Still, some things remain the same. Largely because of stigma, the epidemic continues to harm those least able to beat it back: poor communities of color and so-called key populations, including young women and girls, men who have sex with men, transgender individuals, sex workers, drug users. “HIV incidence among adults is either stable or increasing,” stated conference co-chair Chris Beyrer, M.D., who also pointed to measurable declines in global AIDS funding. “It is too soon to declare victory.”
But also then as now, activists remain passionate, angry and energized. In 2000, hundreds took to the streets to break the silence around HIV/AIDS. On Monday, thousands marched through Durban for a protest organized by South Africa’s Treatment Access Campaign. Chanting and singing in Zulu—half marching, half dancing—the crowd demanded “treatment for all now!”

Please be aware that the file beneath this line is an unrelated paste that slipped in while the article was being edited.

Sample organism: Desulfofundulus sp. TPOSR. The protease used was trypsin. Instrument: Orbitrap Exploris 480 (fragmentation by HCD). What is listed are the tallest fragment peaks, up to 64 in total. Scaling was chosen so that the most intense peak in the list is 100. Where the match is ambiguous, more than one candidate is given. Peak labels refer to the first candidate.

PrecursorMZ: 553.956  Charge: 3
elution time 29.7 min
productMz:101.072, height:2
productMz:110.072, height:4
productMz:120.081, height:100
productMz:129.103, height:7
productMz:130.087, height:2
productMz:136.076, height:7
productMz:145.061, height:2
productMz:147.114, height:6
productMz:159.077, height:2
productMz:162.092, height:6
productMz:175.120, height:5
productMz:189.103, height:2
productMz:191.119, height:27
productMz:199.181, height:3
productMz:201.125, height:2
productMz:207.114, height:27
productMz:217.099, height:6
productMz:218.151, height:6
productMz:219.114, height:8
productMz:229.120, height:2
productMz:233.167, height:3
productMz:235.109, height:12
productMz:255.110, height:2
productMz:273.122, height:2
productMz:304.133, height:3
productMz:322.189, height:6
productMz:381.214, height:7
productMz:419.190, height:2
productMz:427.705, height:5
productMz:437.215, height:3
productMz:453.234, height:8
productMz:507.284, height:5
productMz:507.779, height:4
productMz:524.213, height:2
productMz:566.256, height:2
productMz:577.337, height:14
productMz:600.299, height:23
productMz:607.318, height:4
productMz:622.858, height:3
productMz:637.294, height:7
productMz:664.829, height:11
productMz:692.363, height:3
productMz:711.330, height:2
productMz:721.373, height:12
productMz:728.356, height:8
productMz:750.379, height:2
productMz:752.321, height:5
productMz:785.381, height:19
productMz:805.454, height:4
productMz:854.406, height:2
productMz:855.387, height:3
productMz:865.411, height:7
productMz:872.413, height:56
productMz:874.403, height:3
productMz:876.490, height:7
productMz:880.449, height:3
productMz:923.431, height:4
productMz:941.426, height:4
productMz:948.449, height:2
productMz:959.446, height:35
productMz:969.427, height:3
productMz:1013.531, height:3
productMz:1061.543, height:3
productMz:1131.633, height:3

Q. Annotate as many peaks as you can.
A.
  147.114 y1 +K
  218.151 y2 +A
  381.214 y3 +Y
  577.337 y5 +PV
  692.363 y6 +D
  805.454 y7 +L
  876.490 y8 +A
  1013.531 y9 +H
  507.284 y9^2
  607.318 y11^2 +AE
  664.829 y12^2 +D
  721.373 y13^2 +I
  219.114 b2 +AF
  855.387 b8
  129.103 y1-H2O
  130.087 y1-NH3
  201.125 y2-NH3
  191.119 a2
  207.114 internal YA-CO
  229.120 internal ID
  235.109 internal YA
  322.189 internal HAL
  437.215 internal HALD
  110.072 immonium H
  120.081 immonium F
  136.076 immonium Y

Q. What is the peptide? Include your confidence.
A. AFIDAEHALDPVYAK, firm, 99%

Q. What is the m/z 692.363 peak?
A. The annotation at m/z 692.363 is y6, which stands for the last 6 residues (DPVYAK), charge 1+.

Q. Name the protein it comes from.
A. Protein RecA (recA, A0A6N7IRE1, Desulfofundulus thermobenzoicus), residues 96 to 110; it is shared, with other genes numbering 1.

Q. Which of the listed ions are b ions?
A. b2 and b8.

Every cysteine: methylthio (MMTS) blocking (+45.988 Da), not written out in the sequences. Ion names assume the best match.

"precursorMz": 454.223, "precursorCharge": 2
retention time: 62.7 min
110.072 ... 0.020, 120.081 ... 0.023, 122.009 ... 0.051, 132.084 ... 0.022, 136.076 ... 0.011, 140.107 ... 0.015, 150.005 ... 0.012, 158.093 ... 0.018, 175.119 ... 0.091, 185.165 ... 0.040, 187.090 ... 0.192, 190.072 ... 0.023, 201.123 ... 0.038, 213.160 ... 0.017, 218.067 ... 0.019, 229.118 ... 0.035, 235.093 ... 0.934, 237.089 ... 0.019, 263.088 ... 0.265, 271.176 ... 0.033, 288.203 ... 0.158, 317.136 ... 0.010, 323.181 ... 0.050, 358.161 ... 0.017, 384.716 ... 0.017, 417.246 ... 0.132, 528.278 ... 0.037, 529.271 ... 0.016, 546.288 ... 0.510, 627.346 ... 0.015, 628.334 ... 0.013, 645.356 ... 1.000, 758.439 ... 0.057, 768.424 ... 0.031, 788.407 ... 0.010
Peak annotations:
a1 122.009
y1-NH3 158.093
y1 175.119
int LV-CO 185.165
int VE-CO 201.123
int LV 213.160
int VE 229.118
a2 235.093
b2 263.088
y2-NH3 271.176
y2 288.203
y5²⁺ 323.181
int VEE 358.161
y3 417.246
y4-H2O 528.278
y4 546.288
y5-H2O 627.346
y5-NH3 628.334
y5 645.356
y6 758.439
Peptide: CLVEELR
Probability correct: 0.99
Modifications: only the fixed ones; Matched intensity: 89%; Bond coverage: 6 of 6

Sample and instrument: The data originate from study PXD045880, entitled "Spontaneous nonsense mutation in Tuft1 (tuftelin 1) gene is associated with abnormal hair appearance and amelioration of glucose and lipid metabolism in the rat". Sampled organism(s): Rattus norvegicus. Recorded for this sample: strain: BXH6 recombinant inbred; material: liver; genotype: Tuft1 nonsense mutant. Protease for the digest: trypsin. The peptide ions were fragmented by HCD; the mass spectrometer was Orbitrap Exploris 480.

The issues of girls and women have taken center stage at AIDS 2016, and a number of the event’s key leaders are women. For the first time, the conference is co-chaired by an African woman, Olive Shisana, Sc.D.; the majority of the 750 speakers are women; and women are responsible for most accepted first-author abstracts. During the opening ceremony, four top African singers—Gabon’s Arielle T, Waje from Nigeria, Judith Sephuma from South Africa, and Zimbabwe’s, Selmor Mtukudzi—sang their activism from the main stage with their anthem “Strong Girl.”
In a touching moment of intersectionality, Dr. Beyrer, an openly gay man, asked gay and bisexual men to “end the separation and join our sisters in the fight for better access to care for girls and women.” Dr. Shisana reciprocated asking “all my sisters to join together with our LGBT family to bring our movements together.” In unison, they shouted “no exceptions” before embracing.
Despite technical glitches, Archbishop Desmond Tutu added to the call for a united front with a wise and elegant blessing. “HIV did not reckon with you,” said a frail but feisty Tutu to the crowd via video. “Thank you for proving how much we can achieve when we act together, for each other. God bless you.”
Linda Villarosa runs the journalism program at The City College of New York in Harlem. She has covered the biennial International AIDS Conference since 2002.